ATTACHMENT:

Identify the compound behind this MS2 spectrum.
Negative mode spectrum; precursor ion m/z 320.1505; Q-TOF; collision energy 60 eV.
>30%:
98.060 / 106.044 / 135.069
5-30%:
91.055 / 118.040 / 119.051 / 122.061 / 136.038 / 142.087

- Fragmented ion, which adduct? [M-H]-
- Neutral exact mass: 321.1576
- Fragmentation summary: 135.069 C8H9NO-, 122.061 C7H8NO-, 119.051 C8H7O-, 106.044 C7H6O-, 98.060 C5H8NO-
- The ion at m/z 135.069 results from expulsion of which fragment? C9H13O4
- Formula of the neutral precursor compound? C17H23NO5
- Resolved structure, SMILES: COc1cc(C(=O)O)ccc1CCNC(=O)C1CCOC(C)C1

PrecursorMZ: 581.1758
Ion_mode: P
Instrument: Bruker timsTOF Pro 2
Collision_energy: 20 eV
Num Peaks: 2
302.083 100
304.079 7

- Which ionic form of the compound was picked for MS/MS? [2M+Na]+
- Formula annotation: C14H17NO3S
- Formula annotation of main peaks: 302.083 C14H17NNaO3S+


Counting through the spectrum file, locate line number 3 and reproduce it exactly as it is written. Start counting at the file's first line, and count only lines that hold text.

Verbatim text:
>30%: